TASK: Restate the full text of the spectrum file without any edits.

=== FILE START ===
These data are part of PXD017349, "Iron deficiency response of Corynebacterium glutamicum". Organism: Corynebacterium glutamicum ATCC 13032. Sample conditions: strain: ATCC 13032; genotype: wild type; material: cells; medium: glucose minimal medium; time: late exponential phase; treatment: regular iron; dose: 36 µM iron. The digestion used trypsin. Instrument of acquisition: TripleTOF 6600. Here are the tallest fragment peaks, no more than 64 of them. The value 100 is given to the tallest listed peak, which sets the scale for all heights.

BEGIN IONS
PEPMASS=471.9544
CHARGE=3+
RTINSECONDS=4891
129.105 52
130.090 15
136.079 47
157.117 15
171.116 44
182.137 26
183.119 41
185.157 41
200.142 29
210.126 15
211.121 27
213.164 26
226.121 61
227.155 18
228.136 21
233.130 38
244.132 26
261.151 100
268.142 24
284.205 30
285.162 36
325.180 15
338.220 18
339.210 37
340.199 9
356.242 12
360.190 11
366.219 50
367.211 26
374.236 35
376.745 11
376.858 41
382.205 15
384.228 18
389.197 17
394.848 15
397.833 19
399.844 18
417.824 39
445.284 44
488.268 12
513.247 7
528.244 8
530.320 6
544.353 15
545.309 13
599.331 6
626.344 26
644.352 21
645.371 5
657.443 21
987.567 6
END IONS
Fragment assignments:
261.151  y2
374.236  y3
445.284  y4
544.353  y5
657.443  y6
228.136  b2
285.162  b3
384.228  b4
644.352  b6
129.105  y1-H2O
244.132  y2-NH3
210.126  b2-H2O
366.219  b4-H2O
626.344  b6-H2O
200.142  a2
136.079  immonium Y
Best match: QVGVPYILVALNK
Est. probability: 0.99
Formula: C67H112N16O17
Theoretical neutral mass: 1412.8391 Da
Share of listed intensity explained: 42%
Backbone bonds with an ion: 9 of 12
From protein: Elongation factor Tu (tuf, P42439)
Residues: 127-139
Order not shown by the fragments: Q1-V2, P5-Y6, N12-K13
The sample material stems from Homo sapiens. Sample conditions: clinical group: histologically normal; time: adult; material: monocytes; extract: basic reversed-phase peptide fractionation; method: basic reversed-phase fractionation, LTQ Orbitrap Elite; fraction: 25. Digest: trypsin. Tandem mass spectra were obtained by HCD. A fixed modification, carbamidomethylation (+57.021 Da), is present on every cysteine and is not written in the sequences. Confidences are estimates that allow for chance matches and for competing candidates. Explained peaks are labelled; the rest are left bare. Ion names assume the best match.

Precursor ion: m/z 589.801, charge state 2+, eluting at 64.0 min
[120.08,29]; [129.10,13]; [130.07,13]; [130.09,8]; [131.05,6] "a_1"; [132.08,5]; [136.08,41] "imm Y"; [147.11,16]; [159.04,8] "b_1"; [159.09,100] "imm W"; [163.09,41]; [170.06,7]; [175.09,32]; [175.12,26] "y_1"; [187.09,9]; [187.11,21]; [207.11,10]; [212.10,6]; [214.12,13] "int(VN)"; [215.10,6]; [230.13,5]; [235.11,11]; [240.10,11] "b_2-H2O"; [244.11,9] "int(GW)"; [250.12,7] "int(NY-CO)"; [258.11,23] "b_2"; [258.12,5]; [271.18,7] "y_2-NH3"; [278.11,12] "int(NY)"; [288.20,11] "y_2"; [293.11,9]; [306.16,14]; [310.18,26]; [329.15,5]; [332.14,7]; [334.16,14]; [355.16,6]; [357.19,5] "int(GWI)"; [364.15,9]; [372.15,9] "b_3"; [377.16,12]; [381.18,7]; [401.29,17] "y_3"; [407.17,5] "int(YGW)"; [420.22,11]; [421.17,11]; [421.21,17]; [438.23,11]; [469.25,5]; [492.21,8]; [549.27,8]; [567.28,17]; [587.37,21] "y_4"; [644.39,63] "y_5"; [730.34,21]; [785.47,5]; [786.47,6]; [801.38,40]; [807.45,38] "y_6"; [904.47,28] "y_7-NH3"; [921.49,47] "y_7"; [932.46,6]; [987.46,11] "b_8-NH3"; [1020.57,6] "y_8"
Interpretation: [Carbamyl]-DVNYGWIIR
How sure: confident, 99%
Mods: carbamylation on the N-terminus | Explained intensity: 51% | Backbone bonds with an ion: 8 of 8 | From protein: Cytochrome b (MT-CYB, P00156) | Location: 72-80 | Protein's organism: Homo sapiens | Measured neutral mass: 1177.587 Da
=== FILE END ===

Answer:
These data are part of PXD017349, "Iron deficiency response of Corynebacterium glutamicum". Organism: Corynebacterium glutamicum ATCC 13032. Sample conditions: strain: ATCC 13032; genotype: wild type; material: cells; medium: glucose minimal medium; time: late exponential phase; treatment: regular iron; dose: 36 µM iron. The digestion used trypsin. Instrument of acquisition: TripleTOF 6600. Here are the tallest fragment peaks, no more than 64 of them. The value 100 is given to the tallest listed peak, which sets the scale for all heights.

BEGIN IONS
PEPMASS=471.9544
CHARGE=3+
RTINSECONDS=4891
129.105 52
130.090 15
136.079 47
157.117 15
171.116 44
182.137 26
183.119 41
185.157 41
200.142 29
210.126 15
211.121 27
213.164 26
226.121 61
227.155 18
228.136 21
233.130 38
244.132 26
261.151 100
268.142 24
284.205 30
285.162 36
325.180 15
338.220 18
339.210 37
340.199 9
356.242 12
360.190 11
366.219 50
367.211 26
374.236 35
376.745 11
376.858 41
382.205 15
384.228 18
389.197 17
394.848 15
397.833 19
399.844 18
417.824 39
445.284 44
488.268 12
513.247 7
528.244 8
530.320 6
544.353 15
545.309 13
599.331 6
626.344 26
644.352 21
645.371 5
657.443 21
987.567 6
END IONS
Fragment assignments:
261.151  y2
374.236  y3
445.284  y4
544.353  y5
657.443  y6
228.136  b2
285.162  b3
384.228  b4
644.352  b6
129.105  y1-H2O
244.132  y2-NH3
210.126  b2-H2O
366.219  b4-H2O
626.344  b6-H2O
200.142  a2
136.079  immonium Y
Best match: QVGVPYILVALNK
Est. probability: 0.99
Formula: C67H112N16O17
Theoretical neutral mass: 1412.8391 Da
Share of listed intensity explained: 42%
Backbone bonds with an ion: 9 of 12
From protein: Elongation factor Tu (tuf, P42439)
Residues: 127-139
Order not shown by the fragments: Q1-V2, P5-Y6, N12-K13
The sample material stems from Homo sapiens. Sample conditions: clinical group: histologically normal; time: adult; material: monocytes; extract: basic reversed-phase peptide fractionation; method: basic reversed-phase fractionation, LTQ Orbitrap Elite; fraction: 25. Digest: trypsin. Tandem mass spectra were obtained by HCD. A fixed modification, carbamidomethylation (+57.021 Da), is present on every cysteine and is not written in the sequences. Confidences are estimates that allow for chance matches and for competing candidates. Explained peaks are labelled; the rest are left bare. Ion names assume the best match.

Precursor ion: m/z 589.801, charge state 2+, eluting at 64.0 min
[120.08,29]; [129.10,13]; [130.07,13]; [130.09,8]; [131.05,6] "a_1"; [132.08,5]; [136.08,41] "imm Y"; [147.11,16]; [159.04,8] "b_1"; [159.09,100] "imm W"; [163.09,41]; [170.06,7]; [175.09,32]; [175.12,26] "y_1"; [187.09,9]; [187.11,21]; [207.11,10]; [212.10,6]; [214.12,13] "int(VN)"; [215.10,6]; [230.13,5]; [235.11,11]; [240.10,11] "b_2-H2O"; [244.11,9] "int(GW)"; [250.12,7] "int(NY-CO)"; [258.11,23] "b_2"; [258.12,5]; [271.18,7] "y_2-NH3"; [278.11,12] "int(NY)"; [288.20,11] "y_2"; [293.11,9]; [306.16,14]; [310.18,26]; [329.15,5]; [332.14,7]; [334.16,14]; [355.16,6]; [357.19,5] "int(GWI)"; [364.15,9]; [372.15,9] "b_3"; [377.16,12]; [381.18,7]; [401.29,17] "y_3"; [407.17,5] "int(YGW)"; [420.22,11]; [421.17,11]; [421.21,17]; [438.23,11]; [469.25,5]; [492.21,8]; [549.27,8]; [567.28,17]; [587.37,21] "y_4"; [644.39,63] "y_5"; [730.34,21]; [785.47,5]; [786.47,6]; [801.38,40]; [807.45,38] "y_6"; [904.47,28] "y_7-NH3"; [921.49,47] "y_7"; [932.46,6]; [987.46,11] "b_8-NH3"; [1020.57,6] "y_8"
Interpretation: [Carbamyl]-DVNYGWIIR
How sure: confident, 99%
Mods: carbamylation on the N-terminus | Explained intensity: 51% | Backbone bonds with an ion: 8 of 8 | From protein: Cytochrome b (MT-CYB, P00156) | Location: 72-80 | Protein's organism: Homo sapiens | Measured neutral mass: 1177.587 Da